Wednesday, October 29, 2014

JCherry interviews photographer Robert Marsala live on VOICE of the CITY, Tuesdays from 8-9PM on WESU 88.1FM, Wednesdays from 7-8PM on CygnusRadio

Back in the 80s while on a country ride with his wife Robert Marsala was attracted to an old building and pulled over. He always travels with a camera and just began shooting. Ever since then he's been on an exploration of structures that once bustled with life, but have been left behind as the world changes. "It took me. I am along for this ride," he chuckled as he explained his passion for this type of photography. It is no easy task to enter abandoned structures and Robert takes his work seriously. With an understanding of the chemical hazards, he dresses with protective gear, and remains alert to signs that a structure may not be safe. Marsala's photographs capture an eerie beauty that speaks of a past not that far behind us. Once active factories sit abandoned with spilled chemicals, chipping paint, and moldy walls. Asylums tall and empty with cavernous hallways, now peppered with graffiti, are transformed into art. The photographs are both historical reminders of our past and reminders that life continuously changes. That nature will consume what people leave behind and make it her own.

Visit Robert Marsala's Website 
For Robert's Blog

Marsala uses a digital camera with an infrared chip, "Visible light is what we all capture with cell phones, any type of camera, even film based cameras. Infrared photography has been around a lot of years. With the advent of digital chips, manufactures were able develop chips that are sensitive to the light that falls beyond the visible spectrum,"he explained. There are filters that you can remove which allow the photographer to capture any wave length of light that they desire. "I have a dedicated camera that shoots in the infrared spectrum," he explained. There is an element of surprise when shooting in infrared. The naked eye cannot see in the infrared spectrum, "I have an idea of what will be rendered when I go to process the images, but I will say more often than not there is something in addition to it, that I am always surprised by." For example there may not be a cloud in the sky that you can see with your naked eye, but on the infrared spectrum the sky is full of billowing little clouds. "Time wears on everything, and without intervention, nature slowly reclaims man-made structures and returns them to a state of disorder," Robert Marsala from his book of photography, In a Different Light, Photographs of Abandonment. There will be an opening reception for Marsala's work this Sunday at Gallery 53 in Meriden. For more information about the show CLICK HERE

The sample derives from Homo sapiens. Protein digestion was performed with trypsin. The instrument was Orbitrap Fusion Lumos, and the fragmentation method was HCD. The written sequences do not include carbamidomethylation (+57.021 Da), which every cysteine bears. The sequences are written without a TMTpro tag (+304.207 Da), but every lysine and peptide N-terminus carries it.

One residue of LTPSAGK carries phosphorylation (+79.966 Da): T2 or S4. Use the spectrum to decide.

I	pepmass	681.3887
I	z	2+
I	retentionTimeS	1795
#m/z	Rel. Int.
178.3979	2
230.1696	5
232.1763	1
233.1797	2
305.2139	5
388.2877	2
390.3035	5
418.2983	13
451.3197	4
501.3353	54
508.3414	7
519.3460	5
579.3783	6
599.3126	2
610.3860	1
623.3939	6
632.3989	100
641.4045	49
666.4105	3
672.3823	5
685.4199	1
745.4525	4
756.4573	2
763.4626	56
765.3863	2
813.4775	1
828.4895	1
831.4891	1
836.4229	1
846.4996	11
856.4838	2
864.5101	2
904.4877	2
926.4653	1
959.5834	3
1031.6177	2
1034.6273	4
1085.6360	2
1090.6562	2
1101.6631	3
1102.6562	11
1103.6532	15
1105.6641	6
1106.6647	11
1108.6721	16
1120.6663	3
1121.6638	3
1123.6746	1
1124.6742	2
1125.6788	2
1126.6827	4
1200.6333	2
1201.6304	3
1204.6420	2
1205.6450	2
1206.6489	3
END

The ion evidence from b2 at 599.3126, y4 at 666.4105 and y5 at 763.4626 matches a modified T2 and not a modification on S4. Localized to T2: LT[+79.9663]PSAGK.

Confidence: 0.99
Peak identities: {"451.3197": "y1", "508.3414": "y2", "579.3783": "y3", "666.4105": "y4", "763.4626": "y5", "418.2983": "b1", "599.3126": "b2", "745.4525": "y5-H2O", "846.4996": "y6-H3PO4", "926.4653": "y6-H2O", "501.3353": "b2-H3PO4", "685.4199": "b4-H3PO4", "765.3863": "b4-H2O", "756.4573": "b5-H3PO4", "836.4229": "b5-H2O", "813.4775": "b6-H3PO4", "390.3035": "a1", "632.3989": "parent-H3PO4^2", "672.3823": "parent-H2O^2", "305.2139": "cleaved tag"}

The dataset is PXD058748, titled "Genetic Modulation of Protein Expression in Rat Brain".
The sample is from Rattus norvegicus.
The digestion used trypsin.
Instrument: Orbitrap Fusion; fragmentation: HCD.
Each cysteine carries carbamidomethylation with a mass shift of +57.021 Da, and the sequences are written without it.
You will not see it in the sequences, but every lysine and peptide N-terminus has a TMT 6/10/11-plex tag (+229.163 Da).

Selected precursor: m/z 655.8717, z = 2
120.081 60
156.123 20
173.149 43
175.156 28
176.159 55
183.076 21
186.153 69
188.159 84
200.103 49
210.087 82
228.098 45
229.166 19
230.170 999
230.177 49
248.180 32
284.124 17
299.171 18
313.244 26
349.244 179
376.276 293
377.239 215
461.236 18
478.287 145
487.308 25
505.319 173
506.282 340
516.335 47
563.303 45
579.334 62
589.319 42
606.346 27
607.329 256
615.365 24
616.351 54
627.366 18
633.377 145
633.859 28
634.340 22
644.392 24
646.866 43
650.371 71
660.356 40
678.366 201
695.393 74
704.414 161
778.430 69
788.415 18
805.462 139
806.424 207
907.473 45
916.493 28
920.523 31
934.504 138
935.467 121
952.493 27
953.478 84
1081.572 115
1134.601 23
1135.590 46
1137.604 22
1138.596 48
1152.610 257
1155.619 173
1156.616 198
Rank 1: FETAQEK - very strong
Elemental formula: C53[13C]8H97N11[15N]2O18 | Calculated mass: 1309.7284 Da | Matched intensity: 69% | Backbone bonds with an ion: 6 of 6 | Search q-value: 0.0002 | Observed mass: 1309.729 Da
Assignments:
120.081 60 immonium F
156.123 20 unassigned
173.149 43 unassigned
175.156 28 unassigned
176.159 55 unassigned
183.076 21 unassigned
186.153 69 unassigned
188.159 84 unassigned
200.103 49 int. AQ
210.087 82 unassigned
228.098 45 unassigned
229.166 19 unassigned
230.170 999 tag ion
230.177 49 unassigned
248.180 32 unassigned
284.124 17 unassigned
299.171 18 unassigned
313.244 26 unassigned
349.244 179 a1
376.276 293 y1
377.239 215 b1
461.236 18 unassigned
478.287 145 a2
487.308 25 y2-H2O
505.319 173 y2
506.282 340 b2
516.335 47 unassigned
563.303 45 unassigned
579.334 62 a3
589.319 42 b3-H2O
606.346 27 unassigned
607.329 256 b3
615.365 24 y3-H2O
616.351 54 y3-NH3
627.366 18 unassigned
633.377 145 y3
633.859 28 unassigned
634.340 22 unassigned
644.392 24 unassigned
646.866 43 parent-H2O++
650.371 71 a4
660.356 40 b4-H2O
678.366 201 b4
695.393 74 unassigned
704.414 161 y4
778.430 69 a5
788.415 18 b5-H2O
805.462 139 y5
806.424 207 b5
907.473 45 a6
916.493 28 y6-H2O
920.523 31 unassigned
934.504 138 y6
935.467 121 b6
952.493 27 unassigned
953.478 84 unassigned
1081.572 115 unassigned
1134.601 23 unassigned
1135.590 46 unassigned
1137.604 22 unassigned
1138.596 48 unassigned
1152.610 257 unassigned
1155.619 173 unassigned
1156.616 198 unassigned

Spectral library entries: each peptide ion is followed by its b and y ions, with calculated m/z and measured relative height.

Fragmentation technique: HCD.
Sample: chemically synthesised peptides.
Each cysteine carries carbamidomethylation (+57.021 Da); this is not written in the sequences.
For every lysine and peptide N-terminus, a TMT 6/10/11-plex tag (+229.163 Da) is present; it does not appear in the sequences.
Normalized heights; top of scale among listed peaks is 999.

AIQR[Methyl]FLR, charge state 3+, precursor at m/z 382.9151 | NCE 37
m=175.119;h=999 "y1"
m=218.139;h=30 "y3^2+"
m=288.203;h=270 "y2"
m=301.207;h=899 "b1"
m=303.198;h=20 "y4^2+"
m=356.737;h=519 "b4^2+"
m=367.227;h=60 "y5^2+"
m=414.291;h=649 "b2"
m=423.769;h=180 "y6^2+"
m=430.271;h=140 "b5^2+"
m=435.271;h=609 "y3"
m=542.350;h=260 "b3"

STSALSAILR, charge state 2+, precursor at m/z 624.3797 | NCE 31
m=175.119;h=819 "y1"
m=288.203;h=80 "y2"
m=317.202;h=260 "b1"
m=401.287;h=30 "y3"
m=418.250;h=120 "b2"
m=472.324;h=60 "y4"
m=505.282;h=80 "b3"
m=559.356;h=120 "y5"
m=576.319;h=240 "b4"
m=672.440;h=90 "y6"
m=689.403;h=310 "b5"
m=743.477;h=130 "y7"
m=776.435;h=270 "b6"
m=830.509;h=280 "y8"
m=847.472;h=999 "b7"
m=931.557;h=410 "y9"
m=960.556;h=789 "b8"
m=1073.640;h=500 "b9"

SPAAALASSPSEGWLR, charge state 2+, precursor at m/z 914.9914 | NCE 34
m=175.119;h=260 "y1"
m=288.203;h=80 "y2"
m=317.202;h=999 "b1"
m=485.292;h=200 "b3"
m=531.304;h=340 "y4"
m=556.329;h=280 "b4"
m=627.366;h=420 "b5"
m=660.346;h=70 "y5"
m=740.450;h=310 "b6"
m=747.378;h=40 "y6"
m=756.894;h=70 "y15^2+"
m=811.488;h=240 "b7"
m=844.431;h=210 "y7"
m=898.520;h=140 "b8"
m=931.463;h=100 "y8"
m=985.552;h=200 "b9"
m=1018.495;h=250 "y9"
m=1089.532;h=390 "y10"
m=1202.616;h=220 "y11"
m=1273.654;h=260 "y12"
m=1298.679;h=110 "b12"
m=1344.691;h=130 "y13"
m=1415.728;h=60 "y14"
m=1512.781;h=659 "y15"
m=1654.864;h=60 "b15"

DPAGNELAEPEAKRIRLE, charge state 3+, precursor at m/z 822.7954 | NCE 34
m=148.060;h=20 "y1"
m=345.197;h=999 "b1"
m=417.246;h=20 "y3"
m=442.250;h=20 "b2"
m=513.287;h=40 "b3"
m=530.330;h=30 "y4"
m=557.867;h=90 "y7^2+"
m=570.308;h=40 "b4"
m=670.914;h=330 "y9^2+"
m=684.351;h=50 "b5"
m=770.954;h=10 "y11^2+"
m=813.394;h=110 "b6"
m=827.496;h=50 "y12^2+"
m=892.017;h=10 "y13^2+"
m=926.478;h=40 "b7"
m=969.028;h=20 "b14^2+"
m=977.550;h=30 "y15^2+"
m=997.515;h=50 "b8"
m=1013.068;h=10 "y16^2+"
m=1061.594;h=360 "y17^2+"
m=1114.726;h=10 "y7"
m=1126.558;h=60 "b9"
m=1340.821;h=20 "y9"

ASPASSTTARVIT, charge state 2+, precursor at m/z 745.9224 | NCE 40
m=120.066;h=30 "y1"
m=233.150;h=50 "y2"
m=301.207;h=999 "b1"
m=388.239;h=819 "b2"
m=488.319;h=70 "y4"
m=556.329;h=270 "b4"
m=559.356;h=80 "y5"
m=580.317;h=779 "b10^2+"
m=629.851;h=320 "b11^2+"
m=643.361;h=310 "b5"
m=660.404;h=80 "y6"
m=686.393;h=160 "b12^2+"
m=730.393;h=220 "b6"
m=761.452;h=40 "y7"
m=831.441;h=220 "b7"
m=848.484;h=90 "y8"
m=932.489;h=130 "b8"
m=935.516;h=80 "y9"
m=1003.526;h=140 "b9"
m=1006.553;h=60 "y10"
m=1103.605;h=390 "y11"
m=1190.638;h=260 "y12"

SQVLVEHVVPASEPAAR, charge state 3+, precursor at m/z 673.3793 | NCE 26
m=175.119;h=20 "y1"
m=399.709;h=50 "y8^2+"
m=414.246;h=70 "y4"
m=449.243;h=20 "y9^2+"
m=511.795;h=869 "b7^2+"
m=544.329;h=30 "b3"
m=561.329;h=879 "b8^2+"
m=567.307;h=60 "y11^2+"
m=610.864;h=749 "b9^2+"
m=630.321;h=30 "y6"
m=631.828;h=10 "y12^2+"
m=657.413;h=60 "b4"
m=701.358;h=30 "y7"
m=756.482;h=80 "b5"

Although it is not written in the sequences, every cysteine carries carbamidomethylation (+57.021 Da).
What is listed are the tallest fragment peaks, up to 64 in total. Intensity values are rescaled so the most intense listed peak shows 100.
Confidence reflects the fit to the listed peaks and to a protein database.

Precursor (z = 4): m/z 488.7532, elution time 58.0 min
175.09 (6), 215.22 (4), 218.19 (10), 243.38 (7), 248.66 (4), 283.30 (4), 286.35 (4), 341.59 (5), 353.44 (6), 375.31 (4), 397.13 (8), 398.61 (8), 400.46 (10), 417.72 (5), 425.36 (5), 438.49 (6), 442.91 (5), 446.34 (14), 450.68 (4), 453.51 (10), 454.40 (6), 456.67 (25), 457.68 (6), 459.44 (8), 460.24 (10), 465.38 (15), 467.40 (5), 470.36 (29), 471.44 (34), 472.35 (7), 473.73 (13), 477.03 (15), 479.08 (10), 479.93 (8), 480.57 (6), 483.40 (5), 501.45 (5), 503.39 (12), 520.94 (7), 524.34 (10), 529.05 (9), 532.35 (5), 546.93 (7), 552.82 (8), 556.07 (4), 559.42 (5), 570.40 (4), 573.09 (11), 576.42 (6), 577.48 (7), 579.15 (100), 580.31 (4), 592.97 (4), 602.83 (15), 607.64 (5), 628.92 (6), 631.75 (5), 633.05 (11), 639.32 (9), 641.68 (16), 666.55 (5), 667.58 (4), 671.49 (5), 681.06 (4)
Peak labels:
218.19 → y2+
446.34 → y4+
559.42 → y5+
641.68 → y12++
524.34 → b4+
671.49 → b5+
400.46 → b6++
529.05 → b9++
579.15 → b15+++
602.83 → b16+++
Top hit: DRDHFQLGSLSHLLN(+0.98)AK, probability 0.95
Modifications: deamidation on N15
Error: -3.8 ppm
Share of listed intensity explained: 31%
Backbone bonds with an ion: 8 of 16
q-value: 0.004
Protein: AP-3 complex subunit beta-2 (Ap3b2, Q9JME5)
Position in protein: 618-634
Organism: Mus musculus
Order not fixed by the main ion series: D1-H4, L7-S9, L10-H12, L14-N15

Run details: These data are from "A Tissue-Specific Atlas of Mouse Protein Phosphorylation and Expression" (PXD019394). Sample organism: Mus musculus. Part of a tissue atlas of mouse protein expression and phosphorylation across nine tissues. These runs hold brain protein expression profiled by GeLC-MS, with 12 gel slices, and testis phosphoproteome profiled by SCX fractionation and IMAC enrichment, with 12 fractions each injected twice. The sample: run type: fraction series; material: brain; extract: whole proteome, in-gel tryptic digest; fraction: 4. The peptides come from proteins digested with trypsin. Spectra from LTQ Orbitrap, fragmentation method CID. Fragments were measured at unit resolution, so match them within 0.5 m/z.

To listen to the full interview tune into CygnusRadio tonight from 7-8PM by CLICKING HERE

Visit WESU 88.1FM anytime to listen to the show on our archives. CLICK HERE

Live and local… this ain't no commercial radio! 

Tuesday, October 28, 2014

Tonight on VOICE of the CITY

Airing on WESU 88.1FM on Tuesdays from 8-9PM, and Wednesdays from 7-8PM on CygnusRadio Live with photograph Robert C. Marsala, followed by the 'Street Report' from downtown Middletown. Live and local... This ain't no commercial radio! 

Follow the link to learn more about photographer Robert C. Marsala.

Thursday, October 2, 2014

Portland Music Harvest Festival

On Sunday, October 5, at YMCA Camp Ingersoll from 12-6PM, it’s the first annual Portland Music Harvest Festival. Featuring five local bands, The Alex, Randomizer, The Terry Rand Band, JCherry & The Strawberries, gigglejuice and SuperTrance. There will be vendors and food by Higher Grounds Coffee House. The festival is being produced by; Portland residents Jennifer Shafer Wood and her husband Timothy Sparks also known as JCherry Presents.

Wood and Sparks live in the rural section of Portland. One day while hiking they came across the amphitheater being constructed at YMCA Camp Ingersoll. “I was happily surprised last year when we saw the camp building an amphitheater! I immediately reached out to the YMCA and connected with the camp director Tony Sharillo about having a local music festival on the campgrounds. We are thrilled to be able to bring the a collection of great local music to Portland!” explained Wood. Wood and Sparks produce, The Annual Middletown Music Festival that takes place the second Sunday in August and is now heading into its forth consecutive year. They also produce VOICE of the CITY a live radio show featuring local arts and music, airing on WESU 88.1FM on Tuesday nights from 8-9PM. 

This is a family friendly event and is alcohol and tobacco free. There is plenty of space to lounge and picnic on the beautiful campgrounds. There is $10 suggested donation. With each donation you can enter the drawing and win free CDs from the performing artists.